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Celia Rothenberg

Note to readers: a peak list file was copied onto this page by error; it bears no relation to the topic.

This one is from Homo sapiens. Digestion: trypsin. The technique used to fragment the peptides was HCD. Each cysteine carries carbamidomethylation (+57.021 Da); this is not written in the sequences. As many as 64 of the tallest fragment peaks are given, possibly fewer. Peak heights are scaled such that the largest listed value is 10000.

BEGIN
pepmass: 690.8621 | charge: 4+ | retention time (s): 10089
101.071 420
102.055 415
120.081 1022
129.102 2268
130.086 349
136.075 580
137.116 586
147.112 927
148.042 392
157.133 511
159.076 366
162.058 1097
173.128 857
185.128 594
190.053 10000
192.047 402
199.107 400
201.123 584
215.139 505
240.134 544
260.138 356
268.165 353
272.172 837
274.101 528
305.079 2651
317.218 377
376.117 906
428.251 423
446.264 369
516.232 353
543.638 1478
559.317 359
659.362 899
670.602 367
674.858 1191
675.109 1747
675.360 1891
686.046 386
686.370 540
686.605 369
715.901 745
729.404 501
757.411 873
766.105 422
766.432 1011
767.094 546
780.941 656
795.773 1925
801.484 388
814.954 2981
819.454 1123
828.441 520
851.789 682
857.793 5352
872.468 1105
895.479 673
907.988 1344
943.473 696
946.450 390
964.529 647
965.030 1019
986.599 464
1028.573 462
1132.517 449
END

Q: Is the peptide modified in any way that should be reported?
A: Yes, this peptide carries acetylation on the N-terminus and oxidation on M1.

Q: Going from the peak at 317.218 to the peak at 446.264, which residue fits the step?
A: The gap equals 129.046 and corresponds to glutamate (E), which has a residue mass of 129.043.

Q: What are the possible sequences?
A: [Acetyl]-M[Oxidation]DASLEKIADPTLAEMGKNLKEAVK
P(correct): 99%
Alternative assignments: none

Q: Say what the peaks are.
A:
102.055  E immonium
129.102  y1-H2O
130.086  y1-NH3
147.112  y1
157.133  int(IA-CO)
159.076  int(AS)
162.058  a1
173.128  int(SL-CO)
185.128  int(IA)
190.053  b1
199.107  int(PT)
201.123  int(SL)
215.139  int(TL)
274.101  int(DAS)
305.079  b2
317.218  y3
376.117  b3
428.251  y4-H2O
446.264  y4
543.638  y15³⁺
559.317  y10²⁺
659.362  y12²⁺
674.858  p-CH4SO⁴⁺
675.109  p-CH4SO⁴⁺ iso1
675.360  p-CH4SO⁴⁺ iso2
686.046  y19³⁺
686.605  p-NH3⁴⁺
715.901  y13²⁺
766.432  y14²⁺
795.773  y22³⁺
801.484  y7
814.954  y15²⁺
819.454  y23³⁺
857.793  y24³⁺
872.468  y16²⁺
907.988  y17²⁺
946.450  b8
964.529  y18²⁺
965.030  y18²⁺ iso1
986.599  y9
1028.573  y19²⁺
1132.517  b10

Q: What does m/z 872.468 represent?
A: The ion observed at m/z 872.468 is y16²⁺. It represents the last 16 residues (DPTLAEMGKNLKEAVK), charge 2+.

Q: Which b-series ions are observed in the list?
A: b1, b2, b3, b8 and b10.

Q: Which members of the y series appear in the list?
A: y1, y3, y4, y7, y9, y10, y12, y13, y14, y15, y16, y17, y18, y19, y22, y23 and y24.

Reform Judaism: The Pittsburgh Platform (November 1885) The Pittsburgh Platform was a formulation of principles agreed upon by the Reform movement at the Pittsburgh Conference in 1885. Convened at the behest of Kaufmann Kohler of New York, the conference was chaired by Isaac M. Wise, one of the foremost figures in Reform Judaism. The principles agreed upon symbolized the merger of the Eastern U.S. and Germanic wings of the Reform movement, distinguished it from Orthodox and Conservative Judaism and remained the basic tenets of Reform Judaism for nearly half a century until their revision by the Central Conference of American Rabbis (CCAR) in the Columbus Platform of 1937. An examination of the Pittsburgh Platform indicates religious optimism, acceptance of other religious perspectives and emphasis on the Bible as the consecration of the Jewish people to its mission. It also makes modern sensibility the standard by rejecting halachic restrictions on diet, priestly purity and dress and discarding Jewish peoplehood. "We consider ourselves no longer a nation, but a religious community." The following points were agreed upon and became known as the Pittsburgh Platform: 1. We recognize in every religion an attempt to grasp the Infinite, and in every mode, source or book of revelation held sacred in any religious system the consciousness of the indwelling of God in man. We hold that Judaism presents the highest conception of the Godidea as taught in our Holy Scriptures and developed and spiritualized by the Jewish teachers, in accordance with the moral and philosophical progress of their respective ages. We maintain that Judaism preserved and defended amidst continual struggles and trials and under enforced isolation, this Godidea as the central religious truth for the human race. 2. We recognize in the Bible the record of the consecration of the Jewish people to its mission as the priest of the one God, and value it as the most potent instrument of religious and moral instruction. We hold that the modern discoveries of scientific researches in the domain of nature and history are not antagonistic to the doctrines of Judaism, the Bible reflecting the primitive ideas of its own age, and at times clothing its conception of divine Providence and Justice dealing with men in miraculous narratives. 3. We recognize in the Mosaic legislation a system of training the Jewish people for its mission during its national life in Palestine, and today we accept as binding only its moral laws, and maintain only such ceremonies as elevate and sanctify o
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